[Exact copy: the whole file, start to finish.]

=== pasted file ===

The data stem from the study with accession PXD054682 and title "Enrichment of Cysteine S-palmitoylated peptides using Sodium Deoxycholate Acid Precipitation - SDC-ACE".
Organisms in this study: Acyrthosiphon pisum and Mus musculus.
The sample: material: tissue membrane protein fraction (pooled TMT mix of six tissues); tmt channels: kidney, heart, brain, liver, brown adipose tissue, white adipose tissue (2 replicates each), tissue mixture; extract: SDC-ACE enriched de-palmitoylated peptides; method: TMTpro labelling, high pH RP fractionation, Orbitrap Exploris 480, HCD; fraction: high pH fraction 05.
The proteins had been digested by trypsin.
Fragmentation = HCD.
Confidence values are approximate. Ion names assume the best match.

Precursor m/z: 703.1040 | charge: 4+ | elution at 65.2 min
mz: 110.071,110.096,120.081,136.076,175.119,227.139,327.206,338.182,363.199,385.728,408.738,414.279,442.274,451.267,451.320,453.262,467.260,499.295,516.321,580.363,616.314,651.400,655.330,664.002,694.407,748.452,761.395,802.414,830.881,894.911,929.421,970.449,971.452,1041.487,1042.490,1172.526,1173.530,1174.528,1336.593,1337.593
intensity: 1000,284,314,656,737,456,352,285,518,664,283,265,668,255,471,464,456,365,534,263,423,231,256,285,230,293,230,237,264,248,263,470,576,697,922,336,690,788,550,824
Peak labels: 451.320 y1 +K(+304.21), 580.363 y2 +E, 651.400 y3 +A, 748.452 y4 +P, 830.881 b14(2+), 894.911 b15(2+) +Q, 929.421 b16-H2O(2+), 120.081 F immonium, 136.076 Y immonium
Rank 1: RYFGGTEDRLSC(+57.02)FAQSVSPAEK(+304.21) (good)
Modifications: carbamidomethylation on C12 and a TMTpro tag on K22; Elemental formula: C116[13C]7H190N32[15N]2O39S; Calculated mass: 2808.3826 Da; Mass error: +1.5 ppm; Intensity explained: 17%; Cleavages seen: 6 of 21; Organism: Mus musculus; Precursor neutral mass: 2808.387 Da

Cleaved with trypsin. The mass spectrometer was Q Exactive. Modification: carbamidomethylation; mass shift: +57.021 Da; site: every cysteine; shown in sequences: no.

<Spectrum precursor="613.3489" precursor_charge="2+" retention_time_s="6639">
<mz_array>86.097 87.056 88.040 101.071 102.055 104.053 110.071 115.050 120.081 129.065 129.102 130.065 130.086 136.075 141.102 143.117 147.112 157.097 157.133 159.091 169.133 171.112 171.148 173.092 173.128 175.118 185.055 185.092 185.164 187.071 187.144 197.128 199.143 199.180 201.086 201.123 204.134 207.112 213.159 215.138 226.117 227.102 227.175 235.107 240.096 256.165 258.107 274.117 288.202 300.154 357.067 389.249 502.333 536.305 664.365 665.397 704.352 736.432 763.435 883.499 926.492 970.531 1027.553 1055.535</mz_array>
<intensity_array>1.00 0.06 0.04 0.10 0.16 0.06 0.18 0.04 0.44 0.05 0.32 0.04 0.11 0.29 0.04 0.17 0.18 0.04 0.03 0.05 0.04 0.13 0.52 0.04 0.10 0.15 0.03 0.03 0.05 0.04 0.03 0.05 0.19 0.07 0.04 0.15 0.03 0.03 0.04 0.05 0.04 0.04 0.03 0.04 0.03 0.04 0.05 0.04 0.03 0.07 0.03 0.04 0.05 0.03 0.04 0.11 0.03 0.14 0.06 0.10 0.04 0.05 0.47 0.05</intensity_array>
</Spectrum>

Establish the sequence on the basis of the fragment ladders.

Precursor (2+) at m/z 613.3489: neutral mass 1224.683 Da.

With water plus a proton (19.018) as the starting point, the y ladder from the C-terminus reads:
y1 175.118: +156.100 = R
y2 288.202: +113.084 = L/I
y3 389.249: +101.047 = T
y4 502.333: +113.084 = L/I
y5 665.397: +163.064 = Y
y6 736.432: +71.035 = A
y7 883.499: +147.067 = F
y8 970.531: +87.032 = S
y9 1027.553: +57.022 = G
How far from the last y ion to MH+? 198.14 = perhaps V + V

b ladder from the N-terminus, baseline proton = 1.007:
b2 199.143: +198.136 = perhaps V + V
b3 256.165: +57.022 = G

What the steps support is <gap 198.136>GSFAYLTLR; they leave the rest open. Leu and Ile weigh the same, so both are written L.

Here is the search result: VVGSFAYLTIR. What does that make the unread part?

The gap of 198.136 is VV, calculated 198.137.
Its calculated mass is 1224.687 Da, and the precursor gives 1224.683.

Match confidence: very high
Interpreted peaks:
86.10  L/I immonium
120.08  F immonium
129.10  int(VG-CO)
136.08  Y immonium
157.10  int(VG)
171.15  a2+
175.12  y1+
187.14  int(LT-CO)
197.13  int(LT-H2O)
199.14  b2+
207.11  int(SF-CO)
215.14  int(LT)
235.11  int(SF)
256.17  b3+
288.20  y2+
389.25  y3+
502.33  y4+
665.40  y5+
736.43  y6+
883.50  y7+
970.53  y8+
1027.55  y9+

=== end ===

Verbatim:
The data stem from the study with accession PXD054682 and title "Enrichment of Cysteine S-palmitoylated peptides using Sodium Deoxycholate Acid Precipitation - SDC-ACE".
Organisms in this study: Acyrthosiphon pisum and Mus musculus.
The sample: material: tissue membrane protein fraction (pooled TMT mix of six tissues); tmt channels: kidney, heart, brain, liver, brown adipose tissue, white adipose tissue (2 replicates each), tissue mixture; extract: SDC-ACE enriched de-palmitoylated peptides; method: TMTpro labelling, high pH RP fractionation, Orbitrap Exploris 480, HCD; fraction: high pH fraction 05.
The proteins had been digested by trypsin.
Fragmentation = HCD.
Confidence values are approximate. Ion names assume the best match.

Precursor m/z: 703.1040 | charge: 4+ | elution at 65.2 min
mz: 110.071,110.096,120.081,136.076,175.119,227.139,327.206,338.182,363.199,385.728,408.738,414.279,442.274,451.267,451.320,453.262,467.260,499.295,516.321,580.363,616.314,651.400,655.330,664.002,694.407,748.452,761.395,802.414,830.881,894.911,929.421,970.449,971.452,1041.487,1042.490,1172.526,1173.530,1174.528,1336.593,1337.593
intensity: 1000,284,314,656,737,456,352,285,518,664,283,265,668,255,471,464,456,365,534,263,423,231,256,285,230,293,230,237,264,248,263,470,576,697,922,336,690,788,550,824
Peak labels: 451.320 y1 +K(+304.21), 580.363 y2 +E, 651.400 y3 +A, 748.452 y4 +P, 830.881 b14(2+), 894.911 b15(2+) +Q, 929.421 b16-H2O(2+), 120.081 F immonium, 136.076 Y immonium
Rank 1: RYFGGTEDRLSC(+57.02)FAQSVSPAEK(+304.21) (good)
Modifications: carbamidomethylation on C12 and a TMTpro tag on K22; Elemental formula: C116[13C]7H190N32[15N]2O39S; Calculated mass: 2808.3826 Da; Mass error: +1.5 ppm; Intensity explained: 17%; Cleavages seen: 6 of 21; Organism: Mus musculus; Precursor neutral mass: 2808.387 Da

Cleaved with trypsin. The mass spectrometer was Q Exactive. Modification: carbamidomethylation; mass shift: +57.021 Da; site: every cysteine; shown in sequences: no.

<Spectrum precursor="613.3489" precursor_charge="2+" retention_time_s="6639">
<mz_array>86.097 87.056 88.040 101.071 102.055 104.053 110.071 115.050 120.081 129.065 129.102 130.065 130.086 136.075 141.102 143.117 147.112 157.097 157.133 159.091 169.133 171.112 171.148 173.092 173.128 175.118 185.055 185.092 185.164 187.071 187.144 197.128 199.143 199.180 201.086 201.123 204.134 207.112 213.159 215.138 226.117 227.102 227.175 235.107 240.096 256.165 258.107 274.117 288.202 300.154 357.067 389.249 502.333 536.305 664.365 665.397 704.352 736.432 763.435 883.499 926.492 970.531 1027.553 1055.535</mz_array>
<intensity_array>1.00 0.06 0.04 0.10 0.16 0.06 0.18 0.04 0.44 0.05 0.32 0.04 0.11 0.29 0.04 0.17 0.18 0.04 0.03 0.05 0.04 0.13 0.52 0.04 0.10 0.15 0.03 0.03 0.05 0.04 0.03 0.05 0.19 0.07 0.04 0.15 0.03 0.03 0.04 0.05 0.04 0.04 0.03 0.04 0.03 0.04 0.05 0.04 0.03 0.07 0.03 0.04 0.05 0.03 0.04 0.11 0.03 0.14 0.06 0.10 0.04 0.05 0.47 0.05</intensity_array>
</Spectrum>

Establish the sequence on the basis of the fragment ladders.

Precursor (2+) at m/z 613.3489: neutral mass 1224.683 Da.

With water plus a proton (19.018) as the starting point, the y ladder from the C-terminus reads:
y1 175.118: +156.100 = R
y2 288.202: +113.084 = L/I
y3 389.249: +101.047 = T
y4 502.333: +113.084 = L/I
y5 665.397: +163.064 = Y
y6 736.432: +71.035 = A
y7 883.499: +147.067 = F
y8 970.531: +87.032 = S
y9 1027.553: +57.022 = G
How far from the last y ion to MH+? 198.14 = perhaps V + V

b ladder from the N-terminus, baseline proton = 1.007:
b2 199.143: +198.136 = perhaps V + V
b3 256.165: +57.022 = G

What the steps support is <gap 198.136>GSFAYLTLR; they leave the rest open. Leu and Ile weigh the same, so both are written L.

Here is the search result: VVGSFAYLTIR. What does that make the unread part?

The gap of 198.136 is VV, calculated 198.137.
Its calculated mass is 1224.687 Da, and the precursor gives 1224.683.

Match confidence: very high
Interpreted peaks:
86.10  L/I immonium
120.08  F immonium
129.10  int(VG-CO)
136.08  Y immonium
157.10  int(VG)
171.15  a2+
175.12  y1+
187.14  int(LT-CO)
197.13  int(LT-H2O)
199.14  b2+
207.11  int(SF-CO)
215.14  int(LT)
235.11  int(SF)
256.17  b3+
288.20  y2+
389.25  y3+
502.33  y4+
665.40  y5+
736.43  y6+
883.50  y7+
970.53  y8+
1027.55  y9+